South Asian Concern

London, United Kingdom

7 Mulgrave Chambers 26 Mulgrave Road

Sutton, London United Kingdom

South Asian Concern

44 (0)208 643 5219

South Asian Concern is a multi-racial partnership of Christ’s followers with a particular concern for and focus on South Asia and South Asians around the world, including those from a South Asian heritage. We were founded in 1989.

Jesus Christ is our Saviour, leader, guru and master. We believe that his life, teaching, death and resurrection provide both the way for us to have peace with God and also the direction for our lives. We are committed to following him and we believe that he is good news for everybody.

Over 1.75 billion people in the world are South Asian, with over 20 million of them living outside South Asia. These are the diaspora.

South Asia MapThe countries which make up South Asia are Afghanistan, Bangladesh, Bhutan, India, Maldives, Pakistan, Nepal and Sri Lanka. Sometimes Myanmar (Burma) is also included. They are linked by the South Asian Association for Regional Co-operation.

The term ‘diaspora’ refers to a dispersion of a people from their original homeland. Until fairly recently, it was used to refer to Jews living outside of modern day Israel. Now it is used more widely for all the movements of peoples away from their homelands so the South Asian diaspora are people of South Asian descent who are not living in their original homeland – some of them may never have set foot in their original ‘homeland’. It is estimated that there are about 20 million members of the South Asian diaspora.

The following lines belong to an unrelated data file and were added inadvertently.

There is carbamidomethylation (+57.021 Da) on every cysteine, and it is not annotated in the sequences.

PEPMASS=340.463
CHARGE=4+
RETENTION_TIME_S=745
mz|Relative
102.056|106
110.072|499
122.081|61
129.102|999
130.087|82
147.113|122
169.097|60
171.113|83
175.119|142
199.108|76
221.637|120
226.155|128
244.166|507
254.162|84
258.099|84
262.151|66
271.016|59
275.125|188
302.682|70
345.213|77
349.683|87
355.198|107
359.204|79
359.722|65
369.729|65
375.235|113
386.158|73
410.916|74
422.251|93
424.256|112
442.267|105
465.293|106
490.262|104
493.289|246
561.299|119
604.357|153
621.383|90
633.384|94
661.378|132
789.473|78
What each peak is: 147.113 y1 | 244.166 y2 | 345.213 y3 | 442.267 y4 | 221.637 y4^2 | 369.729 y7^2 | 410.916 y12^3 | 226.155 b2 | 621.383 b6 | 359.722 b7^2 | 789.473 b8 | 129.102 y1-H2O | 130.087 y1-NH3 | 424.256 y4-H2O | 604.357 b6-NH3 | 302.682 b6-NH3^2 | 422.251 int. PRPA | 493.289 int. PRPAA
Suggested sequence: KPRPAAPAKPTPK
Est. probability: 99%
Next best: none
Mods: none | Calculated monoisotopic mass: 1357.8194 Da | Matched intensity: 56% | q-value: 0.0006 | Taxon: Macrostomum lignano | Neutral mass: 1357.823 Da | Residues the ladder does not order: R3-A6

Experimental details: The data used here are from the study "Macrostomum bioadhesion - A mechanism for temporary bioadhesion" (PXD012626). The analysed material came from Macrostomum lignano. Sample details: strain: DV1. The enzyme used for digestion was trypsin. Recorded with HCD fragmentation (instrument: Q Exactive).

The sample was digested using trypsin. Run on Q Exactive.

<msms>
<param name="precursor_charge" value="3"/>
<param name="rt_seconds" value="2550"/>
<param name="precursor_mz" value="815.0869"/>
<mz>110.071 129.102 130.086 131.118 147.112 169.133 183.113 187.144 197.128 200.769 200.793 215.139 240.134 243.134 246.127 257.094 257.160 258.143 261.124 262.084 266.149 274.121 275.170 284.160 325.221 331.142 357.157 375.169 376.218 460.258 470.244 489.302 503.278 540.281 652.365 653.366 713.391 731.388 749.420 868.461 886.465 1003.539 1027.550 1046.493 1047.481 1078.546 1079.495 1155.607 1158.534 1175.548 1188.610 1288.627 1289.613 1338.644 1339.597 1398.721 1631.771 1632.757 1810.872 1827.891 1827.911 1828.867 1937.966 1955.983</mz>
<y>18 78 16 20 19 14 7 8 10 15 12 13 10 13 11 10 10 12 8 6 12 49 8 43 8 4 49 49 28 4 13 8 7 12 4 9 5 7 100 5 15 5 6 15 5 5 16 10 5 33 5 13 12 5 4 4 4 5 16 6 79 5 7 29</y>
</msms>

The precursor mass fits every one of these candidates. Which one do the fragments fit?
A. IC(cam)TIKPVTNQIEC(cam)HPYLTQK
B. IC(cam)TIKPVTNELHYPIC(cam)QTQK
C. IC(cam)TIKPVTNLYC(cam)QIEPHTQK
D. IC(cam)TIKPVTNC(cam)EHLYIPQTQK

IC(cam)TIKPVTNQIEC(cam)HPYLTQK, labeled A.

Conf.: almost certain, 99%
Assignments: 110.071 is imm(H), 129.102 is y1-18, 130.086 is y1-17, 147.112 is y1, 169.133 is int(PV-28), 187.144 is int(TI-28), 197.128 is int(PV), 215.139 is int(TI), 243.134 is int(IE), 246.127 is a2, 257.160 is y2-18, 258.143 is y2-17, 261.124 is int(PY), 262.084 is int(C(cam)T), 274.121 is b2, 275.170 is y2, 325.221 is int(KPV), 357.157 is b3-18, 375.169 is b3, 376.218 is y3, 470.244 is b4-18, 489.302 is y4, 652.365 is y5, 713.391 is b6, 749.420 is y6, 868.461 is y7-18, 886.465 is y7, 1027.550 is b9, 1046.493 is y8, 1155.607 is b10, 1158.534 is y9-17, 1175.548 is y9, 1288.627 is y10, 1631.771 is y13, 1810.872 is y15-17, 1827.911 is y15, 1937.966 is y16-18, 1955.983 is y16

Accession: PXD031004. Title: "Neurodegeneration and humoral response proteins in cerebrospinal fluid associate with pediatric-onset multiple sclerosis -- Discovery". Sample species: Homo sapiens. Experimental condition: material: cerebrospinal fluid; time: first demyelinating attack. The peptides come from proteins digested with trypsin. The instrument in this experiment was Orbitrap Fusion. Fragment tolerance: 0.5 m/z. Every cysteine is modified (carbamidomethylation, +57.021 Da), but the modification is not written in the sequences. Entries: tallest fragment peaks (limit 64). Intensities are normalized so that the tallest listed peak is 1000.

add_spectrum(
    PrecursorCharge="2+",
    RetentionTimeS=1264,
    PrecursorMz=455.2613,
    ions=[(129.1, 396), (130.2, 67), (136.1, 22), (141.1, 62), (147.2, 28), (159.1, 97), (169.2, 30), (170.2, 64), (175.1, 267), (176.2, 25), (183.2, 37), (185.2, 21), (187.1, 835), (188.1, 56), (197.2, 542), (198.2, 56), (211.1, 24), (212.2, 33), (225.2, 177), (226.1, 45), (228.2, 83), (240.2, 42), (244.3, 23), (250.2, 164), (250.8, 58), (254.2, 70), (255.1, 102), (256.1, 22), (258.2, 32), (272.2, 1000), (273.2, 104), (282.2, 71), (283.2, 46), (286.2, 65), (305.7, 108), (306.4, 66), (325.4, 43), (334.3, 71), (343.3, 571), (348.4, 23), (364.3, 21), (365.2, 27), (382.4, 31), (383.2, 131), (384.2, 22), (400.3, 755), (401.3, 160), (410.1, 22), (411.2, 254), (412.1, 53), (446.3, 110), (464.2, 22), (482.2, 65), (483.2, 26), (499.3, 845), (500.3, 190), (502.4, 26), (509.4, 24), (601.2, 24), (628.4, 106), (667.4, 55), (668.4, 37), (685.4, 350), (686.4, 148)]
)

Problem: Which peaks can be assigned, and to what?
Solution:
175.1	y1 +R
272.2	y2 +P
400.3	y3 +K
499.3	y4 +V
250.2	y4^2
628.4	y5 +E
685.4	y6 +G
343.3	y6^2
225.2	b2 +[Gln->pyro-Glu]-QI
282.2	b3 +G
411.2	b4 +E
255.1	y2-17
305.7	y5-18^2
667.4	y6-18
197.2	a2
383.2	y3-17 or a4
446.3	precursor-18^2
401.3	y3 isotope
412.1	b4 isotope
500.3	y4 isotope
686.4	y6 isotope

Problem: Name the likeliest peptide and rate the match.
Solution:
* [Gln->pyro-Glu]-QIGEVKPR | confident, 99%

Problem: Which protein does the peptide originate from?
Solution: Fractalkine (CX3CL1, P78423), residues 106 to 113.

The British Empire was the main force for spreading South Asians abroad in the 19th and early 20th centuries. They went as indentured labourers for the expanding plantations in Fiji, Malaya, South Africa, the Caribbean and South America, or worked on the railways of East and Central Africa. The 1947 violent partition of India resulted in the movement of hundreds of thousands of people both within South Asia and beyond. Later, the need for professional and manual workers in post-war Britain, and then in the United States, resulted in the period of mass immigration in the 1950s and 60s. In the early 1970s, the expulsion of Asians from East Africa brought many entrepreneurs and professionals to the West.

Since then, South Asians have continued to move around the globe. The diaspora have made increasingly significant contributions to the countries they now live in. The economy, health, arts, media and culture have all been affected in some way.